Bay Nettles and Lagoons: An Assessment of Water Quality in Berkeley Shores and Silver Bay, NJ

Abstract

Barnegat Bay has long been a service estuary for fisheries and recreation, but the increasing presence of Bay Nettles (Chrysaora chesapeakei) hinders both of these functions due to their ability to outcompete native species and their stinging nature. Bay Nettles are attracted to lagoons, where warm water temperatures, low dissolved oxygen, and low salinity provide ideal conditions for Bay Nettles to grow and reproduce. Additionally, the highly developed shoreline of Barnegat Bay’s lagoons provides structure for Bay Nettle polyps to attach and grow. In this study, water quality conditions were monitored in the lagoons of Berkeley Township, Silverton, and Lacey Township from 6/7/2021 to 8/2/2021 to determine where Bay Nettles are more likely to settle. Water quality parameters included water temperature, dissolved oxygen, salinity, turbidity, pH, chlorophyll-a, total suspended solids, and E. coli presence. This study also utilized HOBO pendant data loggers to continuously monitor water temperature at open and isolated lagoonal areas. Based on the low dissolved oxygen and low salinity recorded in Berkeley Shores, this region is more likely to harbor Bay Nettles than Silver Bay. Additionally, open lagoonal areas tend to be warmer than isolated lagoonal areas, so open lagoonal areas are more likely to provide habitat for Bay Nettles. Based on these results, residents of Berkeley Shores should continue to minimize Bay Nettle habitat by participating in bulkhead scrubbing and floating dock removal.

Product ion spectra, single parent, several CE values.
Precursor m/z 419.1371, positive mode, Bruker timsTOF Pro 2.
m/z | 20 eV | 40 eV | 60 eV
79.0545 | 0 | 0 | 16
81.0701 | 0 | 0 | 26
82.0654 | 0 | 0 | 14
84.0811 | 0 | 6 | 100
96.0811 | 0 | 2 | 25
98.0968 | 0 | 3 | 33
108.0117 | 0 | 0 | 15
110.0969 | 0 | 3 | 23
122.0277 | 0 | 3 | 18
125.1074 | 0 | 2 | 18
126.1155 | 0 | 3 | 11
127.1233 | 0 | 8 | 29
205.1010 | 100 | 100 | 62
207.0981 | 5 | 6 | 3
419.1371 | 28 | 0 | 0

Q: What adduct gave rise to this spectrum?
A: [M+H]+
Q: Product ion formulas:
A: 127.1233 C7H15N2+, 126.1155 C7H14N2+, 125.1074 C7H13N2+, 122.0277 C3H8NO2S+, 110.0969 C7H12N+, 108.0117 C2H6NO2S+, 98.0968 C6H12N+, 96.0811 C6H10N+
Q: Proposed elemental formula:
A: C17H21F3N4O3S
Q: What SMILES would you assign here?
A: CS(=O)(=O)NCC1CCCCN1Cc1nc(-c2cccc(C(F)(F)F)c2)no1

Contributors

Alexandra Sellitsch

Student Grant Awardee 2021

Bella Yedman

Student Grant Awardee 2021